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+ - Dedicated Server Hosting->

Submitted by Anonymous Coward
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Comment: Poor Technology (Score 2, Interesting) 41

by scharman (#37885092) Attached to: Can Open Hardware Transform the Data Center?

How about we actually stop the insanity that promulgates the need for the insanely sized data centers? Use smart caching, java applets and just send business logic via the connection instead of the bloated insanity of html. Instead of shoe-horning an intentionally stateless 'square peg' protocol into the 'round hole' actually go with something rational. Then your data servers only need to deal with business logic and you farm out more of your processing requirements to clients. (aka the rational approach). I despair when I see what applets (irrespective of the language - just the general concept) could have provided us and where we are now in 2012.
(P.S. I can spell, honest! It's just UK engrish)

Comment: Re:Why Can't It Just Act As Write-Back Cache? (Score 4, Insightful) 67

by scharman (#32429434) Attached to: Hybrid Seagate Hard Drive Has Performance Issues

(a.) volatile memory is cheap for the amount needed for only the cache search (all it has to store is maybe 16 bytes per sector which is tiny). The ram cache is a trivial amount of the cost compared to the flash memory which is where your sectors are being stored.
(b.) re-read what I've listed above - I'm not suggesting you remove the OS tier of disk caching.
(c.) a fully associative algorithm is trivial in complexity in contrast to their 'adaptive' algorithms. A CS101 undergrad could implement a reasonable implementation in a hour. This is trivial stuff.

The OS is awful at write-back as if the power fails you've lost state. The benefit of a hybrid drive is that the flash is non-volatile. Writing to the flash ram is cheap. Writing to the disk is expensive. You get the best of both worlds with a flash based write-back cache.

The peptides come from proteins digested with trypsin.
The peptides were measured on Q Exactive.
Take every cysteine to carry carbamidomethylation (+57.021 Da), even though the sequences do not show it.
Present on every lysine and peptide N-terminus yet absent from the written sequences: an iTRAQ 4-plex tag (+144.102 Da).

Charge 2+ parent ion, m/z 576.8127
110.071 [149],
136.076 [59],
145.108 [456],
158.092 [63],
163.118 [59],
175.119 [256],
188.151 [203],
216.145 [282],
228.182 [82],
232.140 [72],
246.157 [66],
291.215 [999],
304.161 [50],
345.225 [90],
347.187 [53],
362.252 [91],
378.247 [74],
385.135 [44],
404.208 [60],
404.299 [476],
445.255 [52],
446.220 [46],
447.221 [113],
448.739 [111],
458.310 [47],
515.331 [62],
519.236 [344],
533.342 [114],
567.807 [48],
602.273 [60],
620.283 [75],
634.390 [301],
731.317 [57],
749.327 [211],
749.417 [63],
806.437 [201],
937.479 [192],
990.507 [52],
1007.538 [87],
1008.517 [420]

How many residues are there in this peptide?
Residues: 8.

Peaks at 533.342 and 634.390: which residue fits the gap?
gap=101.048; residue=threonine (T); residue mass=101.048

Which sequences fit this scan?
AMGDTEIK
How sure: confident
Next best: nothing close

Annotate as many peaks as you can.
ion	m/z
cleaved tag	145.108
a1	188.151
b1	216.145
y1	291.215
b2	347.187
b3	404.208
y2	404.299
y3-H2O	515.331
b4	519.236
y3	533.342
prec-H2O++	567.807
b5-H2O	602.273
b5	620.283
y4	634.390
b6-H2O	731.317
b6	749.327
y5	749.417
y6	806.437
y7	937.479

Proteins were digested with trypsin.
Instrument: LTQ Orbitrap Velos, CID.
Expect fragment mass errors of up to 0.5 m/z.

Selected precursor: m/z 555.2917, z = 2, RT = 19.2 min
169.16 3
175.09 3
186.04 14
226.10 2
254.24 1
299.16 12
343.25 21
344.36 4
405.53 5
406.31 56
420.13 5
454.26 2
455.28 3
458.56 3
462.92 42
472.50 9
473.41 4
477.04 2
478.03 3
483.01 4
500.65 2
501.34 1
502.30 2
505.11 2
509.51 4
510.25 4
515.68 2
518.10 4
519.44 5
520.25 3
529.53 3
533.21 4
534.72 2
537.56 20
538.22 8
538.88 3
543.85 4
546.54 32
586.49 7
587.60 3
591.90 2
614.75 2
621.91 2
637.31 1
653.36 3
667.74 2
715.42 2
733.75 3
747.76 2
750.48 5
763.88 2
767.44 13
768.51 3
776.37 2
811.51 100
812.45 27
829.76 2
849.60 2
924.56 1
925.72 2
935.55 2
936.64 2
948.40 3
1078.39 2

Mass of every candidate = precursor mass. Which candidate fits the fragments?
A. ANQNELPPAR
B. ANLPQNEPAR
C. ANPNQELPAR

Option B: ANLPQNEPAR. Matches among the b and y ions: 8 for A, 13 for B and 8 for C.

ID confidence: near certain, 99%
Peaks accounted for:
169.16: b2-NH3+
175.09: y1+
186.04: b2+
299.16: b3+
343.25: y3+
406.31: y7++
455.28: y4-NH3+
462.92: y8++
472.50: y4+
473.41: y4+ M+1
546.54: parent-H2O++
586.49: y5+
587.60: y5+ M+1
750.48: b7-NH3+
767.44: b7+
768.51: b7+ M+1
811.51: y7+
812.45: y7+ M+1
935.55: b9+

The benefit of flash is it's cheaper than RAM so you can have more of it whilst being far faster than mechanical. Having a 32 or 64 GB flash hybrid drive provides sufficient cache to only rarely need to write back to the disk for most user operations whilst not forcing a 'system' and 'data drive'. As far as the system is concerned, it's just presented as one very fast 2 TB drive (or whatever).

The only time the system will slow down is when you begin to strip the cache which is perfectly reasonable as it means you've exhausted the flash capacity. For 99.999% of usage situations, this will never occur and it will feel just like a very very quick 2 TB flash drive.

Comment: Why Can't It Just Act As Write-Back Cache? (Score 1) 67

by scharman (#32429152) Attached to: Hybrid Seagate Hard Drive Has Performance Issues

With hard drive access times in the very low milliseconds, it has me baffled why a fully associative cache can't be implemented with write-back.

This strikes me as pretty much the ideal solution. Surely the hardware is fast enough these days to support such a system?

Yes I know the cache hit search becomes the bottleneck, but we're talking hundreds of microseconds here! Use volatile memory for the LRU indexes / search and it would be damn quick for hits. Ensure that the sector tag is still kept for each line (sector) in the flash and on reboot the volatile memory rebuilds its coherency.

PHP

+ - March is the Month of PHP bugs

Submitted by
PHP
PHP writes "Stefan Esser is the founder of both the Hardened-PHP Project and the PHP Security Response Team (which he recently left). During an interview with SecurityFocus he announced the upcoming "Month of PHP bugs" initiative: "We will disclose different types of bugs, mainly buffer overflows or double free(/destruction) vulnerabilities, some only local, but some remotely trigger-able (for example, because they are in functions usually exposed to user input). Additionally there are some trivial bypass vulnerabilities in PHP's own protection features. [...] As a vulnerability reporter you feel kinda puzzled how people among the PHP Security Response Team can claim in public that they do not know about any security vulnerability in PHP, when you disclosed about 20 holes to them in the two weeks before. At this point you stop bothering whether anyone considers the disclosure of unreported vulnerabilities unethical. Additionally a few of the reported bugs have been known for years among the PHP developers and will most probably never be fixed. In total we have more than 31 bugs to disclose, and therefore there will be days when more than one vulnerability will be disclosed. The Month of PHP bugs will take place in March 2007.""
User Journal

Journal: The Middle Eastern Islamic Moderate: A Mythical Animal? 30

Journal by Marxist Hacker 42
Ok, you can call this JE the definate admission to something you've all suspected about me for some time. I've lost ALL faith in the possibility of resolving peace within the next 15 generations of mankind. I think our current administration (By firing generals and intelligence sources that didn't toe to their lies) have corrupted the middle management of the armed forces to the point that they don't know how to win a war against Islamic Extremeists. They were counting on big support from the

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